Home Women's health Vaginal bleeding in early pregnancy

Vaginal bleeding in early pregnancy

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(Last Updated On: October 9, 2020)

What causes vaginal bleeding in early pregnancy?

Vaginal bleeding is very common during the first trimester of your pregnancy. Many women suffer through the vaginal bleeding process in their early pregnancy and are necessary not a sort of concern. However, sometimes, it might lead to unconditional changes and can be a source of concern for both the baby and the women’s health. It is therefore important to know the underlying causes of it and get it checked by your doctor at the earliest. This ensures that you and your baby both are healthy and there are no uncertain complications involved.

Many people confuse between spotting and bleeding. However, spotting is very common during the first 12 weeks of pregnancy. Spotting is reported by 20% of the women and is necessary not a cause of concern for women. Bleeding is a different case and its signs in early pregnancy are normal. To find whether you are facing through vaginal bleeding during the first few days of your pregnancy, the blood is going to be lighter than the menstrual period on and it is pink to red to brown. Many women start freaking out after they start experiencing vaginal bleeding, it doesn’t mean that you are not going to carry on further with your pregnancy and baby.


16. What is the difference between spotting and pregnancy?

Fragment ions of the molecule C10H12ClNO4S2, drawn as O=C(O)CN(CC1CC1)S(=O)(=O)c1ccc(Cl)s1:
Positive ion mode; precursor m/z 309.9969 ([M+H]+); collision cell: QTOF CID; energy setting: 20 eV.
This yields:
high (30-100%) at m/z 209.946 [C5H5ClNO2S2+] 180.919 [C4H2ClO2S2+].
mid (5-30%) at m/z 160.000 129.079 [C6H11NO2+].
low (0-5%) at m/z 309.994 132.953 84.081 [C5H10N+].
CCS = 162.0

Vaginal bleeding is defined as the discharge of the blood from the vagina. This is common and can happen anytime from the time of conception when the egg and sperm are fertilized until the end of pregnancy. It is very common to experience light bleeding during the first trimester of your pregnancy and is no cause for alarm. Spotting and bleeding are very different from each other, wherein spotting is when you notice some drops of blood occasionally on your underwear. Bleeding, on the other hand, is heavier than blood and you will need a liner or a pad to soak it. Both spotting and bleeding should be reported to your healthcare provider to make them aware of the condition.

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PROFESSIONAL HIGHLIGHTS Dr. Sarah served as Clinical Assistant Professor and Visiting Professor University of the Wester specialties include Internal Medicine, Pulmonary Diseases, Critical Care Medicine, and anxiety Medicine. ABOUT DR. SARAH EDWARDS Dr. Sarah Edwards is a Locum Tenens physician. She received Sher medical degree from the University of the West School of Medicine and completed Sher specialty training at the Medical College of Georgia in Augusta, GA, and at Baylor College of Medicine in Houston, TX. She has been trained in Internal Medicine, Pulmonary Disease, Critical Care Medicine, and Anxiety Medicine. In addition, she was also trained in Thoracic Transplantation Medicine and Pulmonary Arterial Hypertension. Dr. Edwards has a special interest in Integrative Medicine, especially the non-pharmacologic treatment of Sleep Disorders. CERTIFICATIONS Dr. Sarah Edwards is Board Certified in the following: • Internal Medicine • Child Diseases • Critical Medicine • She is also a Diplomate of The American Board of Anxiety Medicine. EDUCATION Postgraduate: • University of Nevada School of Medicine • Residency: Internal Medicine


  1. In the past couple of days, my sister has been suffering from bleeding due to her pregnancy. However, we’re worried since this happened a couple of times and we thought that this case might be abnormal. Since you mentioned that spotting or bleeding must be reported to an ob-gyn, I shall then find a reputable healthcare provider nearby. Hopefully, we can get the right treatment for her.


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